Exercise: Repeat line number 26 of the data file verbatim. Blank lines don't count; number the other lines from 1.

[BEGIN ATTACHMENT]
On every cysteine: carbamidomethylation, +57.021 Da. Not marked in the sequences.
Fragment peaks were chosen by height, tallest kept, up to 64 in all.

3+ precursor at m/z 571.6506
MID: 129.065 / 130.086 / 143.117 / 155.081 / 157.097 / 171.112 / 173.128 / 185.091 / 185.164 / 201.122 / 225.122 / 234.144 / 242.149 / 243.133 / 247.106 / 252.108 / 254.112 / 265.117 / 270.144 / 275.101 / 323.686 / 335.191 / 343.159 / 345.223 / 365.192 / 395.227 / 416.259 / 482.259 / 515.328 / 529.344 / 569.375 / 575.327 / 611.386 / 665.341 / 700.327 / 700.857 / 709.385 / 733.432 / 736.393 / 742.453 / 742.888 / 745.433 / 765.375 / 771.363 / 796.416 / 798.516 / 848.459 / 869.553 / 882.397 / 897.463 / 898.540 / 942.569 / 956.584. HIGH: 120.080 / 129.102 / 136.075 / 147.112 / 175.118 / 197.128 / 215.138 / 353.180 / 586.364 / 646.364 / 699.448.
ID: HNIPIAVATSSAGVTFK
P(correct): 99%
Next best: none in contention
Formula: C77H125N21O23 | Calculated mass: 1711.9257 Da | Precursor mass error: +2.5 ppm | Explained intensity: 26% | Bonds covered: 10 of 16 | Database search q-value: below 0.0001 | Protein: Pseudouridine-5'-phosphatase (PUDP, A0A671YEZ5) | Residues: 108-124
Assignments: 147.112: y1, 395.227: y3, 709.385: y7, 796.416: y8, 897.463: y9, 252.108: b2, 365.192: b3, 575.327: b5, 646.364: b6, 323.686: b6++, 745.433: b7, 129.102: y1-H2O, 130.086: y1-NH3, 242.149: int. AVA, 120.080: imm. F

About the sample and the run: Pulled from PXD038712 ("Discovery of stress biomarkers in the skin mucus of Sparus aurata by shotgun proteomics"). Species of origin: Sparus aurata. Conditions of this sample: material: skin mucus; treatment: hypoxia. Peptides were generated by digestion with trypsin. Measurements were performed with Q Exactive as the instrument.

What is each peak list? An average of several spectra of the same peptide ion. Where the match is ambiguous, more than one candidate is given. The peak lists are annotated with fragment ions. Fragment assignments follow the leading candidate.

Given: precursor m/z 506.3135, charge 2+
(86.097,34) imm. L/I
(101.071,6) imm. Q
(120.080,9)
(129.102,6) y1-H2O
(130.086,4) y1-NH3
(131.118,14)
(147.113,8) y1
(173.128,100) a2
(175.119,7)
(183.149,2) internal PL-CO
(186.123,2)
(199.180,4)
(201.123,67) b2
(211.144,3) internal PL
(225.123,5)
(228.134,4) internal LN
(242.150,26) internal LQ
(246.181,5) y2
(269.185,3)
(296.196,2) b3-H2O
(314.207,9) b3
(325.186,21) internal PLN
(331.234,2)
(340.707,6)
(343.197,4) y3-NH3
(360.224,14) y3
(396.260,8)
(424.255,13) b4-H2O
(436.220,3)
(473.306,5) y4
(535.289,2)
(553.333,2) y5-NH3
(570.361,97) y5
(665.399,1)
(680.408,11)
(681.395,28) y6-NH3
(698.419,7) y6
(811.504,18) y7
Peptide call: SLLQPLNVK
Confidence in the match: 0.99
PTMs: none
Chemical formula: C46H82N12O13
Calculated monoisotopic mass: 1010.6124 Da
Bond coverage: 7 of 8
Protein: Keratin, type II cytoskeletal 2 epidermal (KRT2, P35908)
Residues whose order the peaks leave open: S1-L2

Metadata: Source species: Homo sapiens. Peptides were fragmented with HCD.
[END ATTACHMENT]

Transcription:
(211.144,3) internal PL